Connect with us

Nashville Predators

What If Predators Fan Favorites Played Out Careers In Nashville?



Former Nashville Predators forward Alexander Radulov
Photo of Alexander Radulov by John Russell/Nashville Predators

A multitude of talent has come through the Nashville Predators organization via trades, free agency and the draft.

What if some of the team’s fan favorites who moved on at one point or another stayed and played out their entire career in Nashville and never looked back? I polled Predators fans, asking them to go down memory lane and offer up which players they believe best fit the “what if” category.

Selections ranged from some recent departures to a few notable draft picks who were moved in deals for bigger roster pieces. So, how exactly would the Predators future shake out now if those players never left Nashville?

Below are some of the biggest “what if they would have stayed?” questions in Predators history (listed in alphabetical order):

Jason Arnott, C

The fourth captain in Predators history, Arnott was a gritty forward who won a Stanley Cup championship in 2000 with the New Jersey Devils. He joined the Predators as a free agent in 2006, signing a five-year deal after being the second-highest scorer on the Dallas Stars a season prior. Down the middle, Arnott won 2,244 face-offs for Nashville in the regular season, and he was third on the team in scoring during his tenure, trailing only Martin Erat and J.P. Dumont.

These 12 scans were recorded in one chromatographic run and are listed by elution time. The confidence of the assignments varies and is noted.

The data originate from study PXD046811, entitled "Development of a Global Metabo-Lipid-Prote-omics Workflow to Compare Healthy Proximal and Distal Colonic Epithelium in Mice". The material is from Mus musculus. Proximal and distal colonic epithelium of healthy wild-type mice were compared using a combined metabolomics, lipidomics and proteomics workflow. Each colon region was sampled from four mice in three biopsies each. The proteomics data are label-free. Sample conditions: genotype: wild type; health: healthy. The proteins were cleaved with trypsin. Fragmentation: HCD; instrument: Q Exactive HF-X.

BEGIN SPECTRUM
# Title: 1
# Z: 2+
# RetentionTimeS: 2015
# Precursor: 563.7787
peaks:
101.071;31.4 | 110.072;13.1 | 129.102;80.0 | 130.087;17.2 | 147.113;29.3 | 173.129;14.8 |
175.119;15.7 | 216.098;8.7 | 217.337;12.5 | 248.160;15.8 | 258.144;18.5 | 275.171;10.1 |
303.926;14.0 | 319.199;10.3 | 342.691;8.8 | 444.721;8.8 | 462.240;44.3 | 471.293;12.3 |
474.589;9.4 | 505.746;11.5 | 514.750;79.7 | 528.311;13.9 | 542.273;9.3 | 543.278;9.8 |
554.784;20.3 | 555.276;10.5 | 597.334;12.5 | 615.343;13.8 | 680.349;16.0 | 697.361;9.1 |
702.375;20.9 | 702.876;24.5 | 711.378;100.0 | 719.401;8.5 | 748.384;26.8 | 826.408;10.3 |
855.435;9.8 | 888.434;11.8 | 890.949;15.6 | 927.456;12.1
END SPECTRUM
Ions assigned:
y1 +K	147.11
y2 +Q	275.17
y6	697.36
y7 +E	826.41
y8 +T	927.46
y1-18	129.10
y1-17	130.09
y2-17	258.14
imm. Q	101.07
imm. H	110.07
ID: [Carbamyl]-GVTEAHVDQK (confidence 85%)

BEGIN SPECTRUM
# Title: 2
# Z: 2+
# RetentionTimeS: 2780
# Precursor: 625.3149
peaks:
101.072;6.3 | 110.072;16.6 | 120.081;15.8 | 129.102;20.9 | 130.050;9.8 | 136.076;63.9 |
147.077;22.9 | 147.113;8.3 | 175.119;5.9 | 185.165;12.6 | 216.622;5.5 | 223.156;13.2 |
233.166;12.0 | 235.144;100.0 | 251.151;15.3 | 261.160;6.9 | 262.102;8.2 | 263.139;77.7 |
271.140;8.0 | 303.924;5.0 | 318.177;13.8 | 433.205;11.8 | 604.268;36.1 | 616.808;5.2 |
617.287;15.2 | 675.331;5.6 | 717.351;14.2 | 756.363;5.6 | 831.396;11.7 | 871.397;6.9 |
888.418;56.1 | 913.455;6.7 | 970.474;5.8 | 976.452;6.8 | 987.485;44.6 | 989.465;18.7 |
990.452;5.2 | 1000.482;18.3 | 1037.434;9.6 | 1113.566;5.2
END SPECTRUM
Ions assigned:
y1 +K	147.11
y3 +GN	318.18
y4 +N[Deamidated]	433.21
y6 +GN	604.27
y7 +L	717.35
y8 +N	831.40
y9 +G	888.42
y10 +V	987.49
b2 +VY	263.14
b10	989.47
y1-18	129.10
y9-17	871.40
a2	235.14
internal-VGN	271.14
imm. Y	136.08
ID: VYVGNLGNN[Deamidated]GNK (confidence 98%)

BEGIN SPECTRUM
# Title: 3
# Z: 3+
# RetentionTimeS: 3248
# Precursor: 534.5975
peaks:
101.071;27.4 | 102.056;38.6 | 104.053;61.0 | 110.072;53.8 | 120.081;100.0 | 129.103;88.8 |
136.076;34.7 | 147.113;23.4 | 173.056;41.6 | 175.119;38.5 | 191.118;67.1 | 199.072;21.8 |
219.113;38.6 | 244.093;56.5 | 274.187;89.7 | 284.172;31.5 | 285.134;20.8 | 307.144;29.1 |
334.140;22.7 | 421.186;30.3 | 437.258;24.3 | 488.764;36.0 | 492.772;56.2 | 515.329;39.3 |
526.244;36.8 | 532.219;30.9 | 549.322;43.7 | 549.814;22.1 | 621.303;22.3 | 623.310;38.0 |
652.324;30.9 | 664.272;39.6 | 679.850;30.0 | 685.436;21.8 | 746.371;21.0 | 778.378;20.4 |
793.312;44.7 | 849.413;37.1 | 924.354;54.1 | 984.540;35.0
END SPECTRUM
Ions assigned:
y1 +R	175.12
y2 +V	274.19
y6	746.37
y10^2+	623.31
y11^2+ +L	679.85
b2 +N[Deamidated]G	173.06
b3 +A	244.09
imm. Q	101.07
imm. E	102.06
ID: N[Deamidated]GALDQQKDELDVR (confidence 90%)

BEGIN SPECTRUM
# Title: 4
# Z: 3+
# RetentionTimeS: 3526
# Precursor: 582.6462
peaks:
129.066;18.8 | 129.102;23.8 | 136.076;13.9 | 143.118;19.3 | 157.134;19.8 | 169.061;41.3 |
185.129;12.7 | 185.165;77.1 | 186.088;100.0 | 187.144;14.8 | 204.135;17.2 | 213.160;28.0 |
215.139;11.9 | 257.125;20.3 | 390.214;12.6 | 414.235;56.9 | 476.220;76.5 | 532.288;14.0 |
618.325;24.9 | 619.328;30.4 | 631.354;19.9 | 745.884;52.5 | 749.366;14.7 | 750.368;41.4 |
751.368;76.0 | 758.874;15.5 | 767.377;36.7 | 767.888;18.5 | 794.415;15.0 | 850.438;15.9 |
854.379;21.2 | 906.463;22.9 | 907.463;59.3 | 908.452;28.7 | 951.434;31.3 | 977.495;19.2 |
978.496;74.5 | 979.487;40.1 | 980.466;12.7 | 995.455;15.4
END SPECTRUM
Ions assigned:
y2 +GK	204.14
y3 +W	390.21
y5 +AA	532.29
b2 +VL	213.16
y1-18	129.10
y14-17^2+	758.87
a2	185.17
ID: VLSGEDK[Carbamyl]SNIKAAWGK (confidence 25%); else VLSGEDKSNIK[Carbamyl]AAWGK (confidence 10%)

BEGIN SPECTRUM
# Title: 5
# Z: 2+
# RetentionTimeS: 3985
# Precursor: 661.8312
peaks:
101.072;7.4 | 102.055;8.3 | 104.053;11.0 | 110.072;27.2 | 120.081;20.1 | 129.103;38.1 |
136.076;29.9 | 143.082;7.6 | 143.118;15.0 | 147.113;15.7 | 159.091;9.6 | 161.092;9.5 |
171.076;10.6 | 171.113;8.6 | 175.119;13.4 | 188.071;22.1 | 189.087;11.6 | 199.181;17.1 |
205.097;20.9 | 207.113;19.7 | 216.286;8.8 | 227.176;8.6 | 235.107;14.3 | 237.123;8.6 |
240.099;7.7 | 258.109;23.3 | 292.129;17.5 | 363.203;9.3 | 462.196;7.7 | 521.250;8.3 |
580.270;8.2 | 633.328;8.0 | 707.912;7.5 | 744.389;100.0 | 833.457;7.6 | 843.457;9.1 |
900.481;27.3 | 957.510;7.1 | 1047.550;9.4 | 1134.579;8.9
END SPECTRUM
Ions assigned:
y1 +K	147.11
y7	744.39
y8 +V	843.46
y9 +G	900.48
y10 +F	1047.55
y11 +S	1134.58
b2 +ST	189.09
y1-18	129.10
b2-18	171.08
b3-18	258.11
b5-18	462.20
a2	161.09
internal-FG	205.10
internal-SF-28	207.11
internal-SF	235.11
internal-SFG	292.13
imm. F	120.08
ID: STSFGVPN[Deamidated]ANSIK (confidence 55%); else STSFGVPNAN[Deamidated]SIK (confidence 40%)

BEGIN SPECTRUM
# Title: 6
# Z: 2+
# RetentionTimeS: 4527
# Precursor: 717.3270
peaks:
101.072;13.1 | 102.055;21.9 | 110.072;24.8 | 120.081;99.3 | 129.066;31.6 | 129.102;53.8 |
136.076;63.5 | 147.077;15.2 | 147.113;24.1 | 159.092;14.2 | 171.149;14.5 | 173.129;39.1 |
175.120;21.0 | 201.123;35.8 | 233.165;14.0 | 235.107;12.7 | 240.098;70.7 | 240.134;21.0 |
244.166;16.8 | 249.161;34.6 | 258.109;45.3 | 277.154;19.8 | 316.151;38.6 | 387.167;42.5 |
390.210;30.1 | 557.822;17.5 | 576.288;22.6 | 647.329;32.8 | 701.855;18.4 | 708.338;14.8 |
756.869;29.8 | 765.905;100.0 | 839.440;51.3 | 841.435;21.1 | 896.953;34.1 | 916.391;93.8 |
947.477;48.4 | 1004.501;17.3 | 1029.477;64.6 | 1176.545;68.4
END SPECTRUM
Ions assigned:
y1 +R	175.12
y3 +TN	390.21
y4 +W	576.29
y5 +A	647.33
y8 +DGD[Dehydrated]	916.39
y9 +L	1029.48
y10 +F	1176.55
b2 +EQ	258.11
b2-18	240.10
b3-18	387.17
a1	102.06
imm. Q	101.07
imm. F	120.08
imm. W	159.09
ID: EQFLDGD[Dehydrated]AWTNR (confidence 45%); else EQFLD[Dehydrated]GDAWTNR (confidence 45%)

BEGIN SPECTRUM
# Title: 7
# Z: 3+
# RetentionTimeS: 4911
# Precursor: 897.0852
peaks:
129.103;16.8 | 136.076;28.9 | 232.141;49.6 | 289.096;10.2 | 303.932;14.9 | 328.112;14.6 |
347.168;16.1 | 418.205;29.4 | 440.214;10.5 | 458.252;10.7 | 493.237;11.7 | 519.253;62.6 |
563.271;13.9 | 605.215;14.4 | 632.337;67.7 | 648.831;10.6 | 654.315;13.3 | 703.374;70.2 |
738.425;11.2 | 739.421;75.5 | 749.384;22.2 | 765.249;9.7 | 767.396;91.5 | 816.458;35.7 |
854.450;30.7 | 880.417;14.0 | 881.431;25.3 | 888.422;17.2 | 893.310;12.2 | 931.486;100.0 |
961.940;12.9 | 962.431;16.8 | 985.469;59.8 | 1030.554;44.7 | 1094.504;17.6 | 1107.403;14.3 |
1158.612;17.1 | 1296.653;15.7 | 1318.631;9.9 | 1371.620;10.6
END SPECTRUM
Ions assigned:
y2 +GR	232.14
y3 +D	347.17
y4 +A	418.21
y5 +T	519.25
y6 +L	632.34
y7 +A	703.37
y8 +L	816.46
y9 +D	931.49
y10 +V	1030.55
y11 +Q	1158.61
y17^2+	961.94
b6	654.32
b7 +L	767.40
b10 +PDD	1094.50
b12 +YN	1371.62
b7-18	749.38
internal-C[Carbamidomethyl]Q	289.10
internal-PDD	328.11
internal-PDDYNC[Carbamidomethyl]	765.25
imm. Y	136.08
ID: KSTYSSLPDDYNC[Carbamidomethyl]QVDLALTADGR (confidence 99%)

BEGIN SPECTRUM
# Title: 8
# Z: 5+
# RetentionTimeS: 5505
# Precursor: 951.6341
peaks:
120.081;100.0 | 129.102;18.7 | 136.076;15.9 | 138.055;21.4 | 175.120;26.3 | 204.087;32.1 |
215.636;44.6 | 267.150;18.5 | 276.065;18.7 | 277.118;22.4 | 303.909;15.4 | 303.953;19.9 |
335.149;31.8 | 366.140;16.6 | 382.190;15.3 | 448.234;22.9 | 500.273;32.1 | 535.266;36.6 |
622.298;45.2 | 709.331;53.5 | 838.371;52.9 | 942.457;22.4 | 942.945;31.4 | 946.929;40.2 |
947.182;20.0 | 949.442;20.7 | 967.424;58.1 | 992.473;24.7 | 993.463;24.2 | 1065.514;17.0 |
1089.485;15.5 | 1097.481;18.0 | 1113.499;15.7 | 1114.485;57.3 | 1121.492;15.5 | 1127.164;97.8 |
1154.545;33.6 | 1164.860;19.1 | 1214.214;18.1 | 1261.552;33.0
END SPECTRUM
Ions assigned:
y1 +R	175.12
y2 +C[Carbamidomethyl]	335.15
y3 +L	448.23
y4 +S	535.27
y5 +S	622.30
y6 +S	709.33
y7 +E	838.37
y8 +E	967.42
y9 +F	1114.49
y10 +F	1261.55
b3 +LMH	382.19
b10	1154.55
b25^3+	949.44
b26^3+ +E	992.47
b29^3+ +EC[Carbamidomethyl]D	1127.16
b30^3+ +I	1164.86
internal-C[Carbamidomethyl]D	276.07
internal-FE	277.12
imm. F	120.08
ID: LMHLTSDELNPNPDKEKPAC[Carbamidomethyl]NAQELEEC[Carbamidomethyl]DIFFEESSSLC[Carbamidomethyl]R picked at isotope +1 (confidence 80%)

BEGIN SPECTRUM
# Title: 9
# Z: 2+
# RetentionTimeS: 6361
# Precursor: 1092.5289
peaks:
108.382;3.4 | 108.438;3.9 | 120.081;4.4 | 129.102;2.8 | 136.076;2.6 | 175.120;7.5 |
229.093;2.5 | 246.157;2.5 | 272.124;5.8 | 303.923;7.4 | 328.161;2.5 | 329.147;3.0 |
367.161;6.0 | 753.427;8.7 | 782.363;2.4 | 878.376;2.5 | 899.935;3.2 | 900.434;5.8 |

During his four-year run in Nashville, Arnott scored 229 points in 275 games and helped lead the Predators to the playoffs every year. He was traded to the Devils in the summer of 2011 for a second-round pick and forward Matt Halischuk.

Kevin Fiala, LW

Drafted in 2014 out of the SHL, Fiala was supposed to be a pure playmaker in the eyes of the Predators. He joined the Milwaukee Admirals for three different stints from 2014-2017 before finally sticking with the Predators in 2017.

During his first full campaign in Nashville, Fiala scored 23 goals and 48 points in 80 games — good for seventh on the team — but he was traded at the deadline just one season later to the Minnesota Wild for center Mikael Granlund. A season and a half later, Fiala was a premier top-six forward for the Wild scoring 186 points in 215 games, including a 33-goal, 85-point season in 2021.

He was traded for the second time in June 2022 to the Los Angeles Kings and promptly signed a seven-year contract worth $55 million. The 2023 All-Star is coming off a 72-point season now and going into his 10th year as an NHLer.

Scott Hartnell, LW